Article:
The Army is setting specific limits on interrogation techniques for prisoners of war and describing actions that would violate international agreements on their treatment, officials said Wednesday.
Interrogators had been taught techniques and the law of warfare separately and then left to decide for themselves what would violate the Geneva Conventions (search), Thomas A. Gandy, the Army's director of human intelligence, counterintelligence, foreign disclosure and security, told reporters.
Maj. Gen. Donald Ryder, the provost marshal of the Army, described several other changes in doctrine, training and operations since the Abu Ghraib (search) prison scandals in Iraq last year:
— Officials are emphasizing that guards should not be used in interrogation. Guards can provide some information about prisoners to military intelligence personnel, but they can't participate in interrogations or bring in dogs to assist interrogators.
— Reports by the International Committee of the Red Cross (search), which monitors prison conditions, will be more widely distributed in the military chain of command.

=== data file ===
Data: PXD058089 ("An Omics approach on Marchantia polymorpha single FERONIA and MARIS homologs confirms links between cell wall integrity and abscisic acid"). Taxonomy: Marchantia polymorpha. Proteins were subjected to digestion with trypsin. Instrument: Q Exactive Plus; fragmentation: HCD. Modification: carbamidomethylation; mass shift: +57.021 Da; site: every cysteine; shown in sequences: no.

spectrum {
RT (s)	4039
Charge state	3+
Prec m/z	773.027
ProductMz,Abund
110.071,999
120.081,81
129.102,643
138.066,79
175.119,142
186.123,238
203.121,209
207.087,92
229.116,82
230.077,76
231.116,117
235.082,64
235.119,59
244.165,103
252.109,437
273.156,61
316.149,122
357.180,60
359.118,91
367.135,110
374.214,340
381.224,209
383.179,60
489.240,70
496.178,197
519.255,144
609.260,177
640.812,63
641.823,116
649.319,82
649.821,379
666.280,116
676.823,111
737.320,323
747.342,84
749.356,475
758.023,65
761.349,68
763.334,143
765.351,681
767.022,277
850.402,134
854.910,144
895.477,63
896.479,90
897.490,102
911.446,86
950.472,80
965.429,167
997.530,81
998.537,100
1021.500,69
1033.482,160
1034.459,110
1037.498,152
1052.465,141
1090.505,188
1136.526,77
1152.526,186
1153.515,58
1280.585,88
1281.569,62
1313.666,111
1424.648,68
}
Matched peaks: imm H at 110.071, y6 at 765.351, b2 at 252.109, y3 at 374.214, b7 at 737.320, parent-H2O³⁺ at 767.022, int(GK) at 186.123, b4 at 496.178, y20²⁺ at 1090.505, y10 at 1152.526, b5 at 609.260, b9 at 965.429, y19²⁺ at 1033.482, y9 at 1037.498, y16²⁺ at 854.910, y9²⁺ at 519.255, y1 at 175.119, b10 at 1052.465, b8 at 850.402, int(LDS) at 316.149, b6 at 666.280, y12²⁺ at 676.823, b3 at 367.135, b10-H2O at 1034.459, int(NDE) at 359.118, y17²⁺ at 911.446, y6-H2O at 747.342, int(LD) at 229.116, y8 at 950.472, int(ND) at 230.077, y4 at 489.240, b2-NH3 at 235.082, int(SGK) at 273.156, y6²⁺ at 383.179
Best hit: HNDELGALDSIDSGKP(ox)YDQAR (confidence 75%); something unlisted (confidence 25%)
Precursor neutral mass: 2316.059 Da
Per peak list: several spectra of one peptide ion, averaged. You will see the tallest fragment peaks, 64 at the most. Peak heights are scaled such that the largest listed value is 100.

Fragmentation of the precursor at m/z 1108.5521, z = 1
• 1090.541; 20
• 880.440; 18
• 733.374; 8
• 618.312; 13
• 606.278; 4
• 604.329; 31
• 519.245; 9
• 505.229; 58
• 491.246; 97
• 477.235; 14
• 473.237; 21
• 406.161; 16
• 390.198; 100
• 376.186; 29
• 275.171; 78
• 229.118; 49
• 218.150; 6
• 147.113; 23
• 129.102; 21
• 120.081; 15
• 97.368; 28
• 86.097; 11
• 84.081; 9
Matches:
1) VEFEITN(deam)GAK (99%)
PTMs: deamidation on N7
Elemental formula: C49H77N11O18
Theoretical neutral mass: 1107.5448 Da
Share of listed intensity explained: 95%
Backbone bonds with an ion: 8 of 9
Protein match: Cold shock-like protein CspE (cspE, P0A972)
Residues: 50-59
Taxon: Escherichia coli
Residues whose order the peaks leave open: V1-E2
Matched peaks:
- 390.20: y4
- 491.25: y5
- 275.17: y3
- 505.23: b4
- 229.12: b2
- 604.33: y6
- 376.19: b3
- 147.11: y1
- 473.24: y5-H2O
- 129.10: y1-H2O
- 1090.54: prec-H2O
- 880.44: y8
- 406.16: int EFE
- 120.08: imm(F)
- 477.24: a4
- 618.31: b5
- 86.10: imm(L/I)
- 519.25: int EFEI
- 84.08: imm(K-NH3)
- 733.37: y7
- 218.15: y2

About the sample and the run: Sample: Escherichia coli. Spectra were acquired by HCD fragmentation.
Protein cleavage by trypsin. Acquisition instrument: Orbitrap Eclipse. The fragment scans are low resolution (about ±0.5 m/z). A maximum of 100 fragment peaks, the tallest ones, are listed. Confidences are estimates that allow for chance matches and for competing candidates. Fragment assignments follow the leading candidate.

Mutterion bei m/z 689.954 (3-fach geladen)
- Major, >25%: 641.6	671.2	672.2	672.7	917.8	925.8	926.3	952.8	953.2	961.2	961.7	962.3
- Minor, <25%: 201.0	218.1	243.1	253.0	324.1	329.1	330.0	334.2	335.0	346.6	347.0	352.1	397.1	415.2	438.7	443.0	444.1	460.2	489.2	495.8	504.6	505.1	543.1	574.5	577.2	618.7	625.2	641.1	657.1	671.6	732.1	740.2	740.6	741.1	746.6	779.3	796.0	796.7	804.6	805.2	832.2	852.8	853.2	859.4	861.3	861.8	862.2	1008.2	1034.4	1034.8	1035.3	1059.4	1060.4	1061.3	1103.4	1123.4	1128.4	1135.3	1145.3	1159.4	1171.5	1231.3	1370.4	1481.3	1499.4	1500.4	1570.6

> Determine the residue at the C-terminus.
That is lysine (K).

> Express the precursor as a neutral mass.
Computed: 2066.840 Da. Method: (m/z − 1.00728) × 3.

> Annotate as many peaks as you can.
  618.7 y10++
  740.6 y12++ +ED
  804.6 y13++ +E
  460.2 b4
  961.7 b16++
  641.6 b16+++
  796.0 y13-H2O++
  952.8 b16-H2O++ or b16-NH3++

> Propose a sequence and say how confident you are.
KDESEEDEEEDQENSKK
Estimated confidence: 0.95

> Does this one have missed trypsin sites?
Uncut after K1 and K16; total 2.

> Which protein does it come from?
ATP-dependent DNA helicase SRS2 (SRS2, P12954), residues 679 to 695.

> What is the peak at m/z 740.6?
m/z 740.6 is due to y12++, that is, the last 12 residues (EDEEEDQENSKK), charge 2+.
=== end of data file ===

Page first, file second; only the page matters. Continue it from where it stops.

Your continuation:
— CIA officers will have to follow military rules when in military-run prisons, registering detainees as they bring them in. This did not always happen in Iraq, leading to a number of "ghost detainees" who were held off the books.
— The Army is restructuring its military police units, assembling a brigade of soldiers who specialize in running and guarding prisons, particularly in combat zones. That work will be done by 2008.
"The Army has taken action," Ryder said of efforts to reform the military prison system. "This is an ongoing, living process."
In Iraq and Afghanistan, U.S. forces have screened at least 65,000 potential detainees and kept 30,000 of them for some period of time. About 550 are at the U.S. Navy base at Guantanamo Bay, Cuba, where the Bush administration has proposed in an emergency spending measure to spend $41.8 million for a permanent prison.
Army investigators have looked into 308 allegations of detainee abuse in Iraq and Afghanistan and at Guantanamo. Of those, 107 cases are open.
One case still being investigated involves an elderly Iraqi woman who alleges she was abducted, robbed and sexually assaulted by U.S. or other coalition soldiers in August 2003, Army spokesman Col. Joseph Curtin said Wednesday.
The woman reported the incident in March 2004. Investigators could find no evidence she was assaulted and have no suspects, Curtin said, but the case remains open.